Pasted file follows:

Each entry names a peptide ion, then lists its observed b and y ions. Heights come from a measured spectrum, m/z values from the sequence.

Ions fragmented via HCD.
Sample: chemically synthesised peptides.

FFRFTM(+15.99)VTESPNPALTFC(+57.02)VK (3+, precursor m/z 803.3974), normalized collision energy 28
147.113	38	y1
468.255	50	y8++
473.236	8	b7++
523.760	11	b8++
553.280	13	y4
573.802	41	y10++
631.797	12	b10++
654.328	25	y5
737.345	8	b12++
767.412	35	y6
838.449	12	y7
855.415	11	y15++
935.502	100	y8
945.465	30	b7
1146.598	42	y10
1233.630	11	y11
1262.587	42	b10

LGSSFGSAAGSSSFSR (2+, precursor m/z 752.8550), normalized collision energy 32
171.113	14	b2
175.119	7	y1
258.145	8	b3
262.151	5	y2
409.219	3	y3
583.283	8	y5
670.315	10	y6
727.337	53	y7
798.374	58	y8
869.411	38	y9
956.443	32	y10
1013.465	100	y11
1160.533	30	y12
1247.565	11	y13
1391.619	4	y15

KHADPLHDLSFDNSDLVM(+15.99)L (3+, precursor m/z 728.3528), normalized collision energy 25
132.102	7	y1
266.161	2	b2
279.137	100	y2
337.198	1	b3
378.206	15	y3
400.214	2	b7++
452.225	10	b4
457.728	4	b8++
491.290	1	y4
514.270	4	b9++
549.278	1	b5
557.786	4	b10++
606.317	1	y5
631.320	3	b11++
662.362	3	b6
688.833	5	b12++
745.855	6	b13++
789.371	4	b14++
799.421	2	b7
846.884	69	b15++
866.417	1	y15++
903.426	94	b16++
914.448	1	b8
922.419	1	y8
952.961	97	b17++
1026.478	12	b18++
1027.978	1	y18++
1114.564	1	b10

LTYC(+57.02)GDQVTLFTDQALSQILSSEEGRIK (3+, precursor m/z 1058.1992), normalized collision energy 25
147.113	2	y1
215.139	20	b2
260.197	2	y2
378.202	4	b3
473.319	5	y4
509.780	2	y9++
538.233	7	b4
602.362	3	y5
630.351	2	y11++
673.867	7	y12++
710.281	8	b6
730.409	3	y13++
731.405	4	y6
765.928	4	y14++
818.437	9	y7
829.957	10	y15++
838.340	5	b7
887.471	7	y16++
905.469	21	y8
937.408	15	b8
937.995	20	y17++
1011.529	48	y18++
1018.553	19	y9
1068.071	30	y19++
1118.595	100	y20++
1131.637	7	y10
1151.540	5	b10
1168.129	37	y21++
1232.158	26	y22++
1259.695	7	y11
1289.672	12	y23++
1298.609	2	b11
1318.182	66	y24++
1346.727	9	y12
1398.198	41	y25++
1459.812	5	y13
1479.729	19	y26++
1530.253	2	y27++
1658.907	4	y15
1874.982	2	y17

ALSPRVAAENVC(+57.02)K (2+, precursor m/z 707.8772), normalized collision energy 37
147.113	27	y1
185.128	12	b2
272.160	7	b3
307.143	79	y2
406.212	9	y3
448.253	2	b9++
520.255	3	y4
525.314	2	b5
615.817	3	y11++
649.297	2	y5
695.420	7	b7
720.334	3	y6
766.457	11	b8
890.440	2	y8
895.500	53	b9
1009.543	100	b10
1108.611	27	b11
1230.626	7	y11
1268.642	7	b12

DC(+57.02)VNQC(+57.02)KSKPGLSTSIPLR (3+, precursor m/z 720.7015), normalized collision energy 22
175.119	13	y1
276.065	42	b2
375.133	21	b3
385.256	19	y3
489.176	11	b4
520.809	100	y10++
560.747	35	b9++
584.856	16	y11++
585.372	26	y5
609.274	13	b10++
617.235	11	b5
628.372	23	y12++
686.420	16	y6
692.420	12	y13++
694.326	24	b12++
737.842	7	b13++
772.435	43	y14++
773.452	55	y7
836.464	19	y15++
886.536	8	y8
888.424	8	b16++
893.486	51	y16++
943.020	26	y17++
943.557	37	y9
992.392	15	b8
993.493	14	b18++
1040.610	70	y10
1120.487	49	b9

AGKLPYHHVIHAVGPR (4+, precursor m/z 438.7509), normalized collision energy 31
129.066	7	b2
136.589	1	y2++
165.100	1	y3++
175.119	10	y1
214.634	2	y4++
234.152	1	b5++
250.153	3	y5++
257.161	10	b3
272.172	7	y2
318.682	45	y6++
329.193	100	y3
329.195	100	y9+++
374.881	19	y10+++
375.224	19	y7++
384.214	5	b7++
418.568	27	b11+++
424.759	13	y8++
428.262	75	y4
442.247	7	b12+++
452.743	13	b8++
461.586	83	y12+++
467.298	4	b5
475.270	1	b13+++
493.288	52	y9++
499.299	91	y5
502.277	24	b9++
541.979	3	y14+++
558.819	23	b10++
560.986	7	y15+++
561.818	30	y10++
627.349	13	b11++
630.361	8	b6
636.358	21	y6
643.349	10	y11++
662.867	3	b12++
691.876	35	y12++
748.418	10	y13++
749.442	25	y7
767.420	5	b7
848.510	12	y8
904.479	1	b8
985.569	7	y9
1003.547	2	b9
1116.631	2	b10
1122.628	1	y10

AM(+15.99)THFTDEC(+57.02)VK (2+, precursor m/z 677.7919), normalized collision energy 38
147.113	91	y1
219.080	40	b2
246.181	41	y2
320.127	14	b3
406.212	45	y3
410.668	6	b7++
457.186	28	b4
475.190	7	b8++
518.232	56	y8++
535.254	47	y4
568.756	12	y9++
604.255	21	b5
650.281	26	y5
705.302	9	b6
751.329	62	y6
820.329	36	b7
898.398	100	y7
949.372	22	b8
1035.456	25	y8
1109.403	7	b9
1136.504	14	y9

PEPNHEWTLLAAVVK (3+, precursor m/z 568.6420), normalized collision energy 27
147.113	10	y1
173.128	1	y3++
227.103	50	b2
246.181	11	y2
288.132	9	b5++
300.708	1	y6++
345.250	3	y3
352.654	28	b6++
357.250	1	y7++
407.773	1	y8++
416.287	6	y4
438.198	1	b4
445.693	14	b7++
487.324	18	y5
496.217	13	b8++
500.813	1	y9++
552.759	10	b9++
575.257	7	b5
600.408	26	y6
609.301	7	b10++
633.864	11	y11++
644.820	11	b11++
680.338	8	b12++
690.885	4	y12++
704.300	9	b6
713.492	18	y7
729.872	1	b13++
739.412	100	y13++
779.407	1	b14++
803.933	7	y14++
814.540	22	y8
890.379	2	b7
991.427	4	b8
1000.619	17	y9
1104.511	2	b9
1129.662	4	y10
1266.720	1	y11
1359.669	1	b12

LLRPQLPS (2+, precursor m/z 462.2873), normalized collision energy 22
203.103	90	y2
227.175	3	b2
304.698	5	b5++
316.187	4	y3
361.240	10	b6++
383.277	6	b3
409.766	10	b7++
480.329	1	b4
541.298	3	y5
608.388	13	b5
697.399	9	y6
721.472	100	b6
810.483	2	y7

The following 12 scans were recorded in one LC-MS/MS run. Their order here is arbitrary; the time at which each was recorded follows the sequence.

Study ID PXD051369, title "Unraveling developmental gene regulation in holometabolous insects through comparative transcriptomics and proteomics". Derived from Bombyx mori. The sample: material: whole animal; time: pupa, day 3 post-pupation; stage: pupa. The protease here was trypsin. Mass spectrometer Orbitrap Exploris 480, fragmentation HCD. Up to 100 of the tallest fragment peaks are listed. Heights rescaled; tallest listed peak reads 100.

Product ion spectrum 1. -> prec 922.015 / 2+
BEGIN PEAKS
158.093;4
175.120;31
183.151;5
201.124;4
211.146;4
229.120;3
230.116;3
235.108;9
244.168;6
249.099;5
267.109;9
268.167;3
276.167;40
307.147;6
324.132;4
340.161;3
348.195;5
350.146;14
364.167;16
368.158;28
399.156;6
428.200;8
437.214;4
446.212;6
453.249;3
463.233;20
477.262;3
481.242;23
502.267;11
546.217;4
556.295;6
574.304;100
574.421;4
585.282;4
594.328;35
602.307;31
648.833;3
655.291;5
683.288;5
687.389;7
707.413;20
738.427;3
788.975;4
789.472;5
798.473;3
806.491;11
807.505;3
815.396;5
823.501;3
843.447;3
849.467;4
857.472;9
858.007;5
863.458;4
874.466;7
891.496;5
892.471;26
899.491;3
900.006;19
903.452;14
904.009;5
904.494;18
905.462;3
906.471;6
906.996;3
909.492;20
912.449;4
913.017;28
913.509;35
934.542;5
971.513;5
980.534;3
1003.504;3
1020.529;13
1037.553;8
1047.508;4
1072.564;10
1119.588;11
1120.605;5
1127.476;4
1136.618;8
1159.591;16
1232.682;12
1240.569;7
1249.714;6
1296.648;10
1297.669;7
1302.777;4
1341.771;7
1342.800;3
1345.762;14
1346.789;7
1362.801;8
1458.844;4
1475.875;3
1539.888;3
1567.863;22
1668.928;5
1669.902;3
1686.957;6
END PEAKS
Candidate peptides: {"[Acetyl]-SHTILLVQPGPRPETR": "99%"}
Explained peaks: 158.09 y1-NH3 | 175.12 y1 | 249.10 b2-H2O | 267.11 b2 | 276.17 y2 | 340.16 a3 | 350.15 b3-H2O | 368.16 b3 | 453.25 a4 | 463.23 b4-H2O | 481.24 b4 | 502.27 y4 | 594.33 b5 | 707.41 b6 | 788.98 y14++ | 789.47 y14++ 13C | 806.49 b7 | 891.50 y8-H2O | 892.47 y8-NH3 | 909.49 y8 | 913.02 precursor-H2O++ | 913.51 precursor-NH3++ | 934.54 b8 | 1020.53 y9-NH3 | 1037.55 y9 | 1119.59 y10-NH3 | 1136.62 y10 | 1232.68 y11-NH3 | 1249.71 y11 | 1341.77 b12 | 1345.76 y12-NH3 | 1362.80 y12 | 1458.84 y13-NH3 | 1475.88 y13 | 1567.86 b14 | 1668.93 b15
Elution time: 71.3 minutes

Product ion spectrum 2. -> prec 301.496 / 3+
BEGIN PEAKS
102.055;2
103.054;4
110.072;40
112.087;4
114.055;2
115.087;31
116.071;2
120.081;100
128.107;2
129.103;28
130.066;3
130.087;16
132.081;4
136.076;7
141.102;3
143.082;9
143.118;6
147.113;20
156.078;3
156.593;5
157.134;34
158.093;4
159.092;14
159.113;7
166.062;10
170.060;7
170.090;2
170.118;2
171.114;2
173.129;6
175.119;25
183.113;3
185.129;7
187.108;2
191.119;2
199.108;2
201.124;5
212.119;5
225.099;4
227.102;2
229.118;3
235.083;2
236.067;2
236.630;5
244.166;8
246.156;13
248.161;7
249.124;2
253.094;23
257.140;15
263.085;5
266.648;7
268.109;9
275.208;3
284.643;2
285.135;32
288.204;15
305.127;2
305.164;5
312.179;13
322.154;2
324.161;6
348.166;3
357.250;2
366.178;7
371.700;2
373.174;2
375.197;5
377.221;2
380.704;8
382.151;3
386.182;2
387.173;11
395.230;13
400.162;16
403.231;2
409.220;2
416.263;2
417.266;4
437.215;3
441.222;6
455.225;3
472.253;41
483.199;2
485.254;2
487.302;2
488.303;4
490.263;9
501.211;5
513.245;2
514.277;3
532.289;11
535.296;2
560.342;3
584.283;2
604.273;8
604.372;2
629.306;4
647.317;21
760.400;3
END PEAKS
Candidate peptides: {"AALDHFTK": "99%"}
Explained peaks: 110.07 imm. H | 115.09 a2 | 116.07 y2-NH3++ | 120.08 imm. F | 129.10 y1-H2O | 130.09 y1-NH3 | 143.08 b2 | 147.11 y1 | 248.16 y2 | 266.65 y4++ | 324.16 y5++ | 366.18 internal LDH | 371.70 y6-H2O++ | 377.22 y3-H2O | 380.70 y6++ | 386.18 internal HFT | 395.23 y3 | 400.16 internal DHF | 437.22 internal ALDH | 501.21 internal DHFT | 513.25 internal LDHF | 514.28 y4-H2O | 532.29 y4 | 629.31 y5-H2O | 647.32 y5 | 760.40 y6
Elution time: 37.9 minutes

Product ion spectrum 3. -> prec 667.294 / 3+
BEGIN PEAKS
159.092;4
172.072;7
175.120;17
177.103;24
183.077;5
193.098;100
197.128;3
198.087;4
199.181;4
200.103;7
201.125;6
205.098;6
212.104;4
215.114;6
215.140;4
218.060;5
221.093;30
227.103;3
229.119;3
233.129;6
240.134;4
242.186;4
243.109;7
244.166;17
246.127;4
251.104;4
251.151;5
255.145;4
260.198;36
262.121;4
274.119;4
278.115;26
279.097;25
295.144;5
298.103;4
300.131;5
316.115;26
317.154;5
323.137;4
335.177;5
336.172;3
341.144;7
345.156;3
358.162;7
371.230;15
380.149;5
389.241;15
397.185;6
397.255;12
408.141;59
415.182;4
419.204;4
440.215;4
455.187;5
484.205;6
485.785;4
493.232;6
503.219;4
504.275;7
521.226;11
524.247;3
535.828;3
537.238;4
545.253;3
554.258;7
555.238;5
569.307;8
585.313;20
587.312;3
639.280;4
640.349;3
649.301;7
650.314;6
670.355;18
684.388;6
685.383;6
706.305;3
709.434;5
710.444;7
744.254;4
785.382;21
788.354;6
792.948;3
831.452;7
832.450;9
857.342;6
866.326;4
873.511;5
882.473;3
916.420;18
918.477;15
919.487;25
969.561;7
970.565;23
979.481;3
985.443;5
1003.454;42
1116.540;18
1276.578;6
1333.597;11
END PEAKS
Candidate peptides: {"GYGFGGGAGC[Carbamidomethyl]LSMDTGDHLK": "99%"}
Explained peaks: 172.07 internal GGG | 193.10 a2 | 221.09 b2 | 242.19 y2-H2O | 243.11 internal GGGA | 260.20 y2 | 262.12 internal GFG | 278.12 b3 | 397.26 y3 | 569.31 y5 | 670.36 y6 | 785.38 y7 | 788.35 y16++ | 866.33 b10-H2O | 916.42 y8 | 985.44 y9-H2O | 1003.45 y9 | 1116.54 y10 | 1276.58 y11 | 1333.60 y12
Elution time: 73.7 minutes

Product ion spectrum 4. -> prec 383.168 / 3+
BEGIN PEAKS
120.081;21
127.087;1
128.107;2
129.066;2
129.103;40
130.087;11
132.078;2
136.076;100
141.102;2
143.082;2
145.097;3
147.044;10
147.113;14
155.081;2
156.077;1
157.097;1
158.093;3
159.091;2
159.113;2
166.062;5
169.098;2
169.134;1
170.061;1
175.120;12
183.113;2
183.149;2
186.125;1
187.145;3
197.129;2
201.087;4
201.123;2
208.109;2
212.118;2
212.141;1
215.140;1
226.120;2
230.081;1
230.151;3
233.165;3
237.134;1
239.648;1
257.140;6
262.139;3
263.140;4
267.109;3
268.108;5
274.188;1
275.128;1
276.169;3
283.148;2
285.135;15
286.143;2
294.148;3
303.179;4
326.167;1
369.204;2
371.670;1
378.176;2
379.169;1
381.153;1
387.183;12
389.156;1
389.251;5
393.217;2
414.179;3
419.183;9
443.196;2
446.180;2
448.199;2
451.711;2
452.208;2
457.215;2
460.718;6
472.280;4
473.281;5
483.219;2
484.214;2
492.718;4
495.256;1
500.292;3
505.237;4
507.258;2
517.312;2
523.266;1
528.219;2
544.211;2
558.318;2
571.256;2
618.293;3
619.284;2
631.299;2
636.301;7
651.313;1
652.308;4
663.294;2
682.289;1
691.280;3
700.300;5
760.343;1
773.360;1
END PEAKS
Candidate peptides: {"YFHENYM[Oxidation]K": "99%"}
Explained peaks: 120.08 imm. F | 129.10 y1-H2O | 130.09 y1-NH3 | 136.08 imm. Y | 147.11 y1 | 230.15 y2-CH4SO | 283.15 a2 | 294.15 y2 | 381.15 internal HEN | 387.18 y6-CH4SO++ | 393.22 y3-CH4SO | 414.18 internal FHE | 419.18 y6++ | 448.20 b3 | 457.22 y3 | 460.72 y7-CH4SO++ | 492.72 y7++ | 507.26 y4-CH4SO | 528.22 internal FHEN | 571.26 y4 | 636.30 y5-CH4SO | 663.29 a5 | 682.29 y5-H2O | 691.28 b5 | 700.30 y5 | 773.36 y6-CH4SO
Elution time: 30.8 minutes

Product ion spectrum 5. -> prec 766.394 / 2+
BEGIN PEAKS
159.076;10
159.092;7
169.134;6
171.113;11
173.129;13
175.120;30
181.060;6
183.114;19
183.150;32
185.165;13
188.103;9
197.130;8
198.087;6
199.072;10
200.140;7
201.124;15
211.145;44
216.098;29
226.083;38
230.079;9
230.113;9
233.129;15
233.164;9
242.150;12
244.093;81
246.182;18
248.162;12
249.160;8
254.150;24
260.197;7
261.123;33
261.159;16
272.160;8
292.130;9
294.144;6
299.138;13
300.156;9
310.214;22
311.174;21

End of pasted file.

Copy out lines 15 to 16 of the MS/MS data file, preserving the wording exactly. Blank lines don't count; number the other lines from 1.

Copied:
838.449	12	y7
855.415	11	y15++